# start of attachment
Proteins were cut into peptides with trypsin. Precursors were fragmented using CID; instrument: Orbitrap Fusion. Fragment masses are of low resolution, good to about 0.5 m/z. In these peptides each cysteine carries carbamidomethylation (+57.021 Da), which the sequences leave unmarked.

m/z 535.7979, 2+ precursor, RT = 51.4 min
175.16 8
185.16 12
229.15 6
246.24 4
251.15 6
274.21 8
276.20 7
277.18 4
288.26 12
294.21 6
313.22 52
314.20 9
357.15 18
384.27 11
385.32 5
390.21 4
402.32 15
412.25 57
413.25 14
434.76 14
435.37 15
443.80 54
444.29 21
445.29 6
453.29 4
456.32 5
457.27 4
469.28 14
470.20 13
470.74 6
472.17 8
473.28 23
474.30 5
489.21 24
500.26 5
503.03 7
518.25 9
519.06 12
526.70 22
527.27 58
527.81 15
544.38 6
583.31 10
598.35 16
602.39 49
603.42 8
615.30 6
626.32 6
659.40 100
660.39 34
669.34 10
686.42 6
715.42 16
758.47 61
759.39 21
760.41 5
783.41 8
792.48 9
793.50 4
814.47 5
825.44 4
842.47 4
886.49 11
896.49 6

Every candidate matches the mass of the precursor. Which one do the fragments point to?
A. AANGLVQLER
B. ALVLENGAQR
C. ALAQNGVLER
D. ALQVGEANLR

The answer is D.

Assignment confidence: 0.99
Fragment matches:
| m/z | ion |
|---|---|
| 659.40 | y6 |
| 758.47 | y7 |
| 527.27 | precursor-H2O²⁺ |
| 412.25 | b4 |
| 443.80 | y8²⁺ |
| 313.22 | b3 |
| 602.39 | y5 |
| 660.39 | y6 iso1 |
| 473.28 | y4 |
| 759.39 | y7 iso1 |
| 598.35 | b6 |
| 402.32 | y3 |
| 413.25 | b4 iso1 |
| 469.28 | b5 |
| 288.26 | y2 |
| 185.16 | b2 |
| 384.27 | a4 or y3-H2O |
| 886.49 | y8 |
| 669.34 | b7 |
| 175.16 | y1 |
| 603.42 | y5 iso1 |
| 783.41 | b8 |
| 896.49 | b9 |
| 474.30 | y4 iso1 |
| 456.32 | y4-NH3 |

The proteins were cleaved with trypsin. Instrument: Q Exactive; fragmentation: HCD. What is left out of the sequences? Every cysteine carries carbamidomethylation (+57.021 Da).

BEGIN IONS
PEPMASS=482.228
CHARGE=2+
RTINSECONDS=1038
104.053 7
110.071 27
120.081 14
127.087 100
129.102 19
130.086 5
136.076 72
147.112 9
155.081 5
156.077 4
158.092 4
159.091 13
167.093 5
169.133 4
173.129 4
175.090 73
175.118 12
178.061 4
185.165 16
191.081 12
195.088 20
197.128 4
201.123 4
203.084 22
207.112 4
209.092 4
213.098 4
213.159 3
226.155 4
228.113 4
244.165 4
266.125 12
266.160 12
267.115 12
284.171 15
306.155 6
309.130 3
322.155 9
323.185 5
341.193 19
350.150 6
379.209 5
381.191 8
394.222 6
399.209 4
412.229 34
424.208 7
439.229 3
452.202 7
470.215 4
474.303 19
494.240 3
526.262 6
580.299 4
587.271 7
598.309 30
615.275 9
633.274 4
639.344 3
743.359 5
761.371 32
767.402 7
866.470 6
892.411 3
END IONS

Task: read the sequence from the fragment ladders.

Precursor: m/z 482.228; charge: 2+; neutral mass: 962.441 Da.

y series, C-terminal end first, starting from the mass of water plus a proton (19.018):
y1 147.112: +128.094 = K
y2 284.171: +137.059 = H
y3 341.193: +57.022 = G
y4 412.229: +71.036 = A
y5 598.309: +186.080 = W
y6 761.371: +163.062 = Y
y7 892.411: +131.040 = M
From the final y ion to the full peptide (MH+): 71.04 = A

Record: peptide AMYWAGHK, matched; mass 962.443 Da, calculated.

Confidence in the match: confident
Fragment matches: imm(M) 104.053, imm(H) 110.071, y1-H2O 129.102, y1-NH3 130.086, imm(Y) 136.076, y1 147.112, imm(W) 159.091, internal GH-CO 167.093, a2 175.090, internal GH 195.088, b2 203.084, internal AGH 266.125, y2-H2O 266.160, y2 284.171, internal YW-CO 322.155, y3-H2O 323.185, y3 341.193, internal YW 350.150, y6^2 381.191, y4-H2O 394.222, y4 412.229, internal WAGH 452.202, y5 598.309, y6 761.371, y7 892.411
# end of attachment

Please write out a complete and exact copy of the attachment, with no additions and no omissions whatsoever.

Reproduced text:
Proteins were cut into peptides with trypsin. Precursors were fragmented using CID; instrument: Orbitrap Fusion. Fragment masses are of low resolution, good to about 0.5 m/z. In these peptides each cysteine carries carbamidomethylation (+57.021 Da), which the sequences leave unmarked.

m/z 535.7979, 2+ precursor, RT = 51.4 min
175.16 8
185.16 12
229.15 6
246.24 4
251.15 6
274.21 8
276.20 7
277.18 4
288.26 12
294.21 6
313.22 52
314.20 9
357.15 18
384.27 11
385.32 5
390.21 4
402.32 15
412.25 57
413.25 14
434.76 14
435.37 15
443.80 54
444.29 21
445.29 6
453.29 4
456.32 5
457.27 4
469.28 14
470.20 13
470.74 6
472.17 8
473.28 23
474.30 5
489.21 24
500.26 5
503.03 7
518.25 9
519.06 12
526.70 22
527.27 58
527.81 15
544.38 6
583.31 10
598.35 16
602.39 49
603.42 8
615.30 6
626.32 6
659.40 100
660.39 34
669.34 10
686.42 6
715.42 16
758.47 61
759.39 21
760.41 5
783.41 8
792.48 9
793.50 4
814.47 5
825.44 4
842.47 4
886.49 11
896.49 6

Every candidate matches the mass of the precursor. Which one do the fragments point to?
A. AANGLVQLER
B. ALVLENGAQR
C. ALAQNGVLER
D. ALQVGEANLR

The answer is D.

Assignment confidence: 0.99
Fragment matches:
| m/z | ion |
|---|---|
| 659.40 | y6 |
| 758.47 | y7 |
| 527.27 | precursor-H2O²⁺ |
| 412.25 | b4 |
| 443.80 | y8²⁺ |
| 313.22 | b3 |
| 602.39 | y5 |
| 660.39 | y6 iso1 |
| 473.28 | y4 |
| 759.39 | y7 iso1 |
| 598.35 | b6 |
| 402.32 | y3 |
| 413.25 | b4 iso1 |
| 469.28 | b5 |
| 288.26 | y2 |
| 185.16 | b2 |
| 384.27 | a4 or y3-H2O |
| 886.49 | y8 |
| 669.34 | b7 |
| 175.16 | y1 |
| 603.42 | y5 iso1 |
| 783.41 | b8 |
| 896.49 | b9 |
| 474.30 | y4 iso1 |
| 456.32 | y4-NH3 |

The proteins were cleaved with trypsin. Instrument: Q Exactive; fragmentation: HCD. What is left out of the sequences? Every cysteine carries carbamidomethylation (+57.021 Da).

BEGIN IONS
PEPMASS=482.228
CHARGE=2+
RTINSECONDS=1038
104.053 7
110.071 27
120.081 14
127.087 100
129.102 19
130.086 5
136.076 72
147.112 9
155.081 5
156.077 4
158.092 4
159.091 13
167.093 5
169.133 4
173.129 4
175.090 73
175.118 12
178.061 4
185.165 16
191.081 12
195.088 20
197.128 4
201.123 4
203.084 22
207.112 4
209.092 4
213.098 4
213.159 3
226.155 4
228.113 4
244.165 4
266.125 12
266.160 12
267.115 12
284.171 15
306.155 6
309.130 3
322.155 9
323.185 5
341.193 19
350.150 6
379.209 5
381.191 8
394.222 6
399.209 4
412.229 34
424.208 7
439.229 3
452.202 7
470.215 4
474.303 19
494.240 3
526.262 6
580.299 4
587.271 7
598.309 30
615.275 9
633.274 4
639.344 3
743.359 5
761.371 32
767.402 7
866.470 6
892.411 3
END IONS

Task: read the sequence from the fragment ladders.

Precursor: m/z 482.228; charge: 2+; neutral mass: 962.441 Da.

y series, C-terminal end first, starting from the mass of water plus a proton (19.018):
y1 147.112: +128.094 = K
y2 284.171: +137.059 = H
y3 341.193: +57.022 = G
y4 412.229: +71.036 = A
y5 598.309: +186.080 = W
y6 761.371: +163.062 = Y
y7 892.411: +131.040 = M
From the final y ion to the full peptide (MH+): 71.04 = A

Record: peptide AMYWAGHK, matched; mass 962.443 Da, calculated.

Confidence in the match: confident
Fragment matches: imm(M) 104.053, imm(H) 110.071, y1-H2O 129.102, y1-NH3 130.086, imm(Y) 136.076, y1 147.112, imm(W) 159.091, internal GH-CO 167.093, a2 175.090, internal GH 195.088, b2 203.084, internal AGH 266.125, y2-H2O 266.160, y2 284.171, internal YW-CO 322.155, y3-H2O 323.185, y3 341.193, internal YW 350.150, y6^2 381.191, y4-H2O 394.222, y4 412.229, internal WAGH 452.202, y5 598.309, y6 761.371, y7 892.411